The Privacy Pyramid

Which parts of your website should be password protected? What belongs behind the login?

Chances are, members of your school community have an opinion: staff, faculty, alumni, parents and even students. There are legal considerations, too, depending on the country you live in and the age(s) of the students you work with. Somewhere between the legal guidelines, security, school policies and personal preference lies the squishy compromise that allows content stewards to determine what can be available to anyone in the general public to see, and what’s protected with a password for internal viewing only.

privacy pyramid

This graphic is meant to help give you a way to think about the different levels of privacy. Note that this is an inverted pyramid: private content is in the smallest piece of the pyramid, public content in the largest. The most controversial piece is the middle section – to be determined by your community, your security team, your Head of School.

privacy pyramid explained

Examples of the types of content in these categories are above. Private content will usually include family contact information: phone numbers, post and email addresses. The potentially sensitive content section can contain several options, all to be determined by your stakeholders. A few notes:

Faculty directory: this can include all sorts of details, such as photos, email addresses, phone numbers and even short bios. My take? The more information you can share publicly about your fantastic teachers, the better. It also helps the faculty members to increase their professional digital footprint.

Student surnames: do you name students on your website? First and last names? Class year? Do you name students in photos? Whatever you decide, be sure to be clear about your policies with parents. At the beginning of the school year as part of the re-enrollment process, have all families sign consent forms acknowledging acceptance of the policy.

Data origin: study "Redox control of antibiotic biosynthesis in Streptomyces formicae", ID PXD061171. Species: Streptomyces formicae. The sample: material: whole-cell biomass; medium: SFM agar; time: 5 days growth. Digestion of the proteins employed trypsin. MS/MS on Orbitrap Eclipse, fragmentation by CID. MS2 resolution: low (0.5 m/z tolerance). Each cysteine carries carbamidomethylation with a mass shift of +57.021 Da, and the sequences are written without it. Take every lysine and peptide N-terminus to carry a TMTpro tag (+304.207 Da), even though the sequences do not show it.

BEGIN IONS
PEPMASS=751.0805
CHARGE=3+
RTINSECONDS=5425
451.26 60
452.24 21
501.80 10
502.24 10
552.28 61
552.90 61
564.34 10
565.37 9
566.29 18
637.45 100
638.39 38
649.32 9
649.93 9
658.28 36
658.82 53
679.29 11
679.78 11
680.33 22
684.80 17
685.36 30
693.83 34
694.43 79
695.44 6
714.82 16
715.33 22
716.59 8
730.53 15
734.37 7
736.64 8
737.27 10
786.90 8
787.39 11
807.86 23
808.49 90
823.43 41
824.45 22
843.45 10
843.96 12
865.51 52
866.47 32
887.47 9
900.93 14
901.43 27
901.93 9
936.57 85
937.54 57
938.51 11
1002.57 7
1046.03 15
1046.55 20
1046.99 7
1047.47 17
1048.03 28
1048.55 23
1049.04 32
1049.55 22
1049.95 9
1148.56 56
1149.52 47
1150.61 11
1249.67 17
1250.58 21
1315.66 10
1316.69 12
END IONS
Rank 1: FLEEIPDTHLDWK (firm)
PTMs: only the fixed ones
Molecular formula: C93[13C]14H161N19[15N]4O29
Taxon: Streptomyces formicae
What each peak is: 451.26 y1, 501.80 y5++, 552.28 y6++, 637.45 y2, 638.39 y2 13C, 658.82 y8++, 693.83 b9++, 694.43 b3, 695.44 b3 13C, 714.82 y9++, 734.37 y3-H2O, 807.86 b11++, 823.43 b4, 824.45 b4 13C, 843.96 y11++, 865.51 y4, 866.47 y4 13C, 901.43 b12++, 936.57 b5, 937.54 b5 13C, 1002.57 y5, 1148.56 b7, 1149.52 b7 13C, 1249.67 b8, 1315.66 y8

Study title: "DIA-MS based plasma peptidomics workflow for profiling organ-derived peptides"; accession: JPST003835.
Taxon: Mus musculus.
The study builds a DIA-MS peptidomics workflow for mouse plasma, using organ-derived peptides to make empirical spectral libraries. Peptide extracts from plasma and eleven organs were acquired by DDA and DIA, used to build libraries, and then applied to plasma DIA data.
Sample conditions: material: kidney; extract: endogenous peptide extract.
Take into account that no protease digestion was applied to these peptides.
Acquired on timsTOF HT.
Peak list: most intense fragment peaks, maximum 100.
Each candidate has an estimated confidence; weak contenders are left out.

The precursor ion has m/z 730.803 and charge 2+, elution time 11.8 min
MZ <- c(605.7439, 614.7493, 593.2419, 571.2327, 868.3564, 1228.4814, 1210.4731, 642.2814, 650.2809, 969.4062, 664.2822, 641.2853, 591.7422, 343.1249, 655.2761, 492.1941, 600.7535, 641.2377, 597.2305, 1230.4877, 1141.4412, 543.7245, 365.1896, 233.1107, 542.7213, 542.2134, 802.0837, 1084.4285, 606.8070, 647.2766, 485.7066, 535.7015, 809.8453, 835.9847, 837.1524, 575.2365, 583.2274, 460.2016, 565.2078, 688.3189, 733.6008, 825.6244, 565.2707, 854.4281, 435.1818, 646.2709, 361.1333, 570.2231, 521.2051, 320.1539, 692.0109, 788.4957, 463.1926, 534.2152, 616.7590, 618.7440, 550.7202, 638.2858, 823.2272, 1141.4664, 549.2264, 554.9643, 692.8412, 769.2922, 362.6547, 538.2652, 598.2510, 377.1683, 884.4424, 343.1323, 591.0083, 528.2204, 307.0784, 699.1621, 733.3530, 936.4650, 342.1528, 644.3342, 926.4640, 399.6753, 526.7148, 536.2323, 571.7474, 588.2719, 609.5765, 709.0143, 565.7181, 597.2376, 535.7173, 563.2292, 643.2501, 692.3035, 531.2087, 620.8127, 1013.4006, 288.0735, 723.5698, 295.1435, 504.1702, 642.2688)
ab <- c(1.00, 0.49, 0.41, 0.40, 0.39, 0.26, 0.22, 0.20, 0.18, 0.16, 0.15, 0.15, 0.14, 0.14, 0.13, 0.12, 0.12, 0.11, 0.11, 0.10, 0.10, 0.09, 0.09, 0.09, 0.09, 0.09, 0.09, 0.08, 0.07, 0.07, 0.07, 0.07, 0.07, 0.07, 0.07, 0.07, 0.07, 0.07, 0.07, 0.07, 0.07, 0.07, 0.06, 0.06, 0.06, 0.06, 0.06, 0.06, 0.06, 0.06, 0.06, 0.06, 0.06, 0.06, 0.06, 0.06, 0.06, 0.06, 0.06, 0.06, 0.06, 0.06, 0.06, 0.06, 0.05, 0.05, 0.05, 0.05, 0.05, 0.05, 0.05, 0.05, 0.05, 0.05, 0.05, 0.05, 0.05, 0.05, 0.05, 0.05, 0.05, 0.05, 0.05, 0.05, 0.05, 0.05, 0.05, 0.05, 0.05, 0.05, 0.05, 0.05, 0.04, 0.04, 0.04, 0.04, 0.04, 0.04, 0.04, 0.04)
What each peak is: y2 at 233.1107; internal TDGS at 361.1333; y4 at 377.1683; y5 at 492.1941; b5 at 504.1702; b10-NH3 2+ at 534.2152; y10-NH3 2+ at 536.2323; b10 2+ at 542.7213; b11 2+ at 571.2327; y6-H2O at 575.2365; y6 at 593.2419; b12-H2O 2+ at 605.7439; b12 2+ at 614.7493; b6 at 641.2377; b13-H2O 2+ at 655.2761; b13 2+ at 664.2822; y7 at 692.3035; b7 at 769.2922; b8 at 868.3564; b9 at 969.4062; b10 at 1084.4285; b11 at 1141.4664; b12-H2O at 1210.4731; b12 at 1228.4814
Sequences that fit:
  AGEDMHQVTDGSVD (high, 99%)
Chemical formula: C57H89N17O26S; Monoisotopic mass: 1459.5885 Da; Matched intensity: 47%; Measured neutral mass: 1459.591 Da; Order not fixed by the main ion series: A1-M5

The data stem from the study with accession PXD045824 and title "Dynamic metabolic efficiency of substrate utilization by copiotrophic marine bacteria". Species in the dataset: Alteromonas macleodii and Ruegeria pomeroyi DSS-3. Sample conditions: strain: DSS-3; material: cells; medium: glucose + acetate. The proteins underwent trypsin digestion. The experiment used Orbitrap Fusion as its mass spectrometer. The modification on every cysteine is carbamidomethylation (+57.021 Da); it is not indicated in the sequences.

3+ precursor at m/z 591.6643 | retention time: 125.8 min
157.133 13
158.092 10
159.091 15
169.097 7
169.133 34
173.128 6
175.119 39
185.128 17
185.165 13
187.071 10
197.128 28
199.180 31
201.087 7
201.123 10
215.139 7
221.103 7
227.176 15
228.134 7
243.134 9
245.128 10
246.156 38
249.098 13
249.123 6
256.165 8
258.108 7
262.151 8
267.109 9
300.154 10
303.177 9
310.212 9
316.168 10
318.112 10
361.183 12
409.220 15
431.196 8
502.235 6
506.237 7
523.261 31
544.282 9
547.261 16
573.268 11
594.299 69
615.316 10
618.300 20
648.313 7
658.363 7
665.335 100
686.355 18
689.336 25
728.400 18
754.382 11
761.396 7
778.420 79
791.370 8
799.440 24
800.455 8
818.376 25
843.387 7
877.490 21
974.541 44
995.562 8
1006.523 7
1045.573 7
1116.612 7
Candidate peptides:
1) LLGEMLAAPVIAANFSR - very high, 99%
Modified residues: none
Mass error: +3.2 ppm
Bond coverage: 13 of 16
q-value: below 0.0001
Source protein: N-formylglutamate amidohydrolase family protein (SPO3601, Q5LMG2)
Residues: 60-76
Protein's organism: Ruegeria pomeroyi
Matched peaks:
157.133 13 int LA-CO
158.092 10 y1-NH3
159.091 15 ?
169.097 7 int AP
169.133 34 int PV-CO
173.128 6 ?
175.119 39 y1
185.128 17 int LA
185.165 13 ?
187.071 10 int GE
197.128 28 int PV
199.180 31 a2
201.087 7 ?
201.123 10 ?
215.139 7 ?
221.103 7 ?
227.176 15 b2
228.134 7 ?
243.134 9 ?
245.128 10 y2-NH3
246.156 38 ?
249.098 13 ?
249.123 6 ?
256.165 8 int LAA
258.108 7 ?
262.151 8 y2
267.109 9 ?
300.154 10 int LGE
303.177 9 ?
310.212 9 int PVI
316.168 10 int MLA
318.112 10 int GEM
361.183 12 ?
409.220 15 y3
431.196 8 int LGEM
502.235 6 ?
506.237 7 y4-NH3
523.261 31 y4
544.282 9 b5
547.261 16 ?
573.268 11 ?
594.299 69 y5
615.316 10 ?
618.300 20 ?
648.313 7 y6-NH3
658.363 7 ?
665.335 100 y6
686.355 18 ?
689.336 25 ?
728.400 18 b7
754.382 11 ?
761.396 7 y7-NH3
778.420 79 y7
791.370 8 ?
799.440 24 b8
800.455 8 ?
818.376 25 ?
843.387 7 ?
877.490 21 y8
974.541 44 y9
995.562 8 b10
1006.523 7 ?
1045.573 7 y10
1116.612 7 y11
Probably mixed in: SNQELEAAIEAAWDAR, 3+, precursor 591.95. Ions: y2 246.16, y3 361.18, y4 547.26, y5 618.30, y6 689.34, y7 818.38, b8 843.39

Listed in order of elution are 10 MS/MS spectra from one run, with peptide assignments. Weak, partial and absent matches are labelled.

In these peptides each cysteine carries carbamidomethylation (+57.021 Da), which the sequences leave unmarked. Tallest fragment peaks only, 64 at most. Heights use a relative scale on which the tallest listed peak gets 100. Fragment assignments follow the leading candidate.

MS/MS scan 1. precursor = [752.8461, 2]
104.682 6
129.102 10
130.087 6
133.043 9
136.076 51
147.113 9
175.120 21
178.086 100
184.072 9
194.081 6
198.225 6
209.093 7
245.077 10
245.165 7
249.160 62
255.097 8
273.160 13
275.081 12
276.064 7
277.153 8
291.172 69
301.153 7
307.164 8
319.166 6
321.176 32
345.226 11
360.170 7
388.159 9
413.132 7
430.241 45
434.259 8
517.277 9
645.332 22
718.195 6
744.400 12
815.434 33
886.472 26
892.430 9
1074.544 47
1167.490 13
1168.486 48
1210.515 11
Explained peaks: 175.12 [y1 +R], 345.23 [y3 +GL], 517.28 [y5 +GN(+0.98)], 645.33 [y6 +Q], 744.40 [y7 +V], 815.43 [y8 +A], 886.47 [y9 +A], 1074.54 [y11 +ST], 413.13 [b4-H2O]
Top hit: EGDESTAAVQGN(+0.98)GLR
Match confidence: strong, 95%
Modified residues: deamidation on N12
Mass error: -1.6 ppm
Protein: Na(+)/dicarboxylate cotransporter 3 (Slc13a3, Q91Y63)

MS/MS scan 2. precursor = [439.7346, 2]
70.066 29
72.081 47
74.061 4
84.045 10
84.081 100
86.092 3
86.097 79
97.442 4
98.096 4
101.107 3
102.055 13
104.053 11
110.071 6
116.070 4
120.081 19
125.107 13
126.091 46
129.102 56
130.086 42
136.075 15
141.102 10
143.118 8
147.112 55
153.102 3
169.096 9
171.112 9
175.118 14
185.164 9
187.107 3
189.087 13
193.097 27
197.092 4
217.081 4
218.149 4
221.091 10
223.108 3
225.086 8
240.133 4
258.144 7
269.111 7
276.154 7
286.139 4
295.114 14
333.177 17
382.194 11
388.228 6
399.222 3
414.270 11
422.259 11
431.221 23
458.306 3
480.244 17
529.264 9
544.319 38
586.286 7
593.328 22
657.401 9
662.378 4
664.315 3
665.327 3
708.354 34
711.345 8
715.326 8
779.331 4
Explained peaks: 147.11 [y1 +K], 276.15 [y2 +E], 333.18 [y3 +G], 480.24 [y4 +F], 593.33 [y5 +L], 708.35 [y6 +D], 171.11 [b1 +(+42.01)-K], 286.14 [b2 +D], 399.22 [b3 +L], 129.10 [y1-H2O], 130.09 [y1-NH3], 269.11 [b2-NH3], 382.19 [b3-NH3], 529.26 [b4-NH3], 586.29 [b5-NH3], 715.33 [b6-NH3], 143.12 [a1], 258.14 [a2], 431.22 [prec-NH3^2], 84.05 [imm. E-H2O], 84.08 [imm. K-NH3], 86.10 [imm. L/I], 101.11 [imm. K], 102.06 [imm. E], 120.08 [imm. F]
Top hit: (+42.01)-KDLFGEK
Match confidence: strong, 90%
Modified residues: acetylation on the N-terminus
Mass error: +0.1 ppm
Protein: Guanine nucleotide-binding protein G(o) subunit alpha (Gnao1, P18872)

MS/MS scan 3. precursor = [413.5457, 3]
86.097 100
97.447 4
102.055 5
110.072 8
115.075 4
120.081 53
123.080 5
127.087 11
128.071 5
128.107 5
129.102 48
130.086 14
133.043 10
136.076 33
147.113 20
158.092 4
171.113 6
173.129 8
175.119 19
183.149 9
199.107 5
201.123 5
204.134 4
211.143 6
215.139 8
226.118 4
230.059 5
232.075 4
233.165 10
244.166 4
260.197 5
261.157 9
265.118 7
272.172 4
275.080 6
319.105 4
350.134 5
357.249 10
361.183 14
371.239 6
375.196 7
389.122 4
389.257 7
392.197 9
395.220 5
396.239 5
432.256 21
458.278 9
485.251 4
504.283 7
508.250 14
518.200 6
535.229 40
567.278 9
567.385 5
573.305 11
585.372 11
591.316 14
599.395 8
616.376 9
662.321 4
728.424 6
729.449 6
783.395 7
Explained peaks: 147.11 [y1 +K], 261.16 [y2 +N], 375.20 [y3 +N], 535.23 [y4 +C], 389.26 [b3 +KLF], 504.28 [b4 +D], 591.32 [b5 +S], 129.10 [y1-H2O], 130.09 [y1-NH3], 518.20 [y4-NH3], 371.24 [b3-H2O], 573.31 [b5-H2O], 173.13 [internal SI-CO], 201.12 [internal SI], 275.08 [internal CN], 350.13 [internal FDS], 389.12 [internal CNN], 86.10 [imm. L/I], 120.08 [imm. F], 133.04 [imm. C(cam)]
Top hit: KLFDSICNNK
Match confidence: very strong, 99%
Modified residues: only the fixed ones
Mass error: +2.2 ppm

Calendars: sharing generic details (“Band trip to Zurich” and “field trip”) is not the same as publishing exact itineraries and travel documents. Err on the side of vague if there is a concern. Also be aware of what other schools publish about your school. Take athletics, for example: if the opposing teams post their schedules publicly, your school’s schedules are as good as public too.

Photos/videos: Do you post photos of kids at all? This can be one of the most controversial discussions/decisions for your school. Always consider the legal ramifications for your particular country and age group. However, there are obvious benefits to showing student photos, including showing what the school community is really like, and how students engage with faculty and one another in your school’s learning environment.

While it is important to have buy-in from your constituents, privacy issues can’t be “design by committee.” Your highest level of administration (principals, head of communications, security team, advancement) should support the decisions on these items and move forward with policies.

Flexing Your Faculty: Teacher Blogs

I’ve previously written about the valuable role students can play in generating content for social spaces. Student-generated content is a great way to communicate the culture of your school, straight from kids who experience it every day. But you might not realize that there is another source for content creation right under your nose—the faculty.

Faculty bloggers are a great way to round out your school’s story online. You can show off your outstanding teachers to several different audiences. Potential families and potential employees are both curious about what life is like on campus. Although student recruitment is a major part of outreach, staff turnover rates in international independent schools range from 10 percent to as high as 60 percent. This makes staff and faculty recruitment a big part of school marketing.

Making the Case